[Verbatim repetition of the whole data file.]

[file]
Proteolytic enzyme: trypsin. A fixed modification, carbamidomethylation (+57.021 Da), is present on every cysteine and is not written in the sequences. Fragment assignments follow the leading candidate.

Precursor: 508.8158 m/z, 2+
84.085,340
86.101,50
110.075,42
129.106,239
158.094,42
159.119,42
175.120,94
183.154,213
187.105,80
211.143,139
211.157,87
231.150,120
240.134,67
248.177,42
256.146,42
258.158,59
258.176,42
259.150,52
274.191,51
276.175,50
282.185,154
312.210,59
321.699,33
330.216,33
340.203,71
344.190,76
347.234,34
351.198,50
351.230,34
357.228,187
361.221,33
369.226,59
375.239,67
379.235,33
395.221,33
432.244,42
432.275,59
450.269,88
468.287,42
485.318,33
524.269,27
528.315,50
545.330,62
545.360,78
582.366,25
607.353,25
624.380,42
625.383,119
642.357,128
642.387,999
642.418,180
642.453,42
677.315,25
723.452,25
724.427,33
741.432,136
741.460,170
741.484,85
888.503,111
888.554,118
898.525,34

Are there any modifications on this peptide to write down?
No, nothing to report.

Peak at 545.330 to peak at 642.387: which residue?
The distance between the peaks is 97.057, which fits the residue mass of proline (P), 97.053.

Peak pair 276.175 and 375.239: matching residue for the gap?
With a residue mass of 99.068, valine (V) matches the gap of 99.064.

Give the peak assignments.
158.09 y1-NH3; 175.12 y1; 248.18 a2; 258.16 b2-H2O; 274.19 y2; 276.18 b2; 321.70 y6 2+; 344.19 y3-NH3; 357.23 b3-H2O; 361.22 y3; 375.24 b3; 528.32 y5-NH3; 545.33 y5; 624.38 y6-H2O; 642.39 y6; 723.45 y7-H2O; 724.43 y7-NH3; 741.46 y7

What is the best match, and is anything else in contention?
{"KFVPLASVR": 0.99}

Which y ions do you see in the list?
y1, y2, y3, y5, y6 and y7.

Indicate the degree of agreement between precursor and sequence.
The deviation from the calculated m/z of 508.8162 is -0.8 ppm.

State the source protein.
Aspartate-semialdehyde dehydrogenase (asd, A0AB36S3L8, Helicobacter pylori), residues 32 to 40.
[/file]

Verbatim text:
Proteolytic enzyme: trypsin. A fixed modification, carbamidomethylation (+57.021 Da), is present on every cysteine and is not written in the sequences. Fragment assignments follow the leading candidate.

Precursor: 508.8158 m/z, 2+
84.085,340
86.101,50
110.075,42
129.106,239
158.094,42
159.119,42
175.120,94
183.154,213
187.105,80
211.143,139
211.157,87
231.150,120
240.134,67
248.177,42
256.146,42
258.158,59
258.176,42
259.150,52
274.191,51
276.175,50
282.185,154
312.210,59
321.699,33
330.216,33
340.203,71
344.190,76
347.234,34
351.198,50
351.230,34
357.228,187
361.221,33
369.226,59
375.239,67
379.235,33
395.221,33
432.244,42
432.275,59
450.269,88
468.287,42
485.318,33
524.269,27
528.315,50
545.330,62
545.360,78
582.366,25
607.353,25
624.380,42
625.383,119
642.357,128
642.387,999
642.418,180
642.453,42
677.315,25
723.452,25
724.427,33
741.432,136
741.460,170
741.484,85
888.503,111
888.554,118
898.525,34

Are there any modifications on this peptide to write down?
No, nothing to report.

Peak at 545.330 to peak at 642.387: which residue?
The distance between the peaks is 97.057, which fits the residue mass of proline (P), 97.053.

Peak pair 276.175 and 375.239: matching residue for the gap?
With a residue mass of 99.068, valine (V) matches the gap of 99.064.

Give the peak assignments.
158.09 y1-NH3; 175.12 y1; 248.18 a2; 258.16 b2-H2O; 274.19 y2; 276.18 b2; 321.70 y6 2+; 344.19 y3-NH3; 357.23 b3-H2O; 361.22 y3; 375.24 b3; 528.32 y5-NH3; 545.33 y5; 624.38 y6-H2O; 642.39 y6; 723.45 y7-H2O; 724.43 y7-NH3; 741.46 y7

What is the best match, and is anything else in contention?
{"KFVPLASVR": 0.99}

Which y ions do you see in the list?
y1, y2, y3, y5, y6 and y7.

Indicate the degree of agreement between precursor and sequence.
The deviation from the calculated m/z of 508.8162 is -0.8 ppm.

State the source protein.
Aspartate-semialdehyde dehydrogenase (asd, A0AB36S3L8, Helicobacter pylori), residues 32 to 40.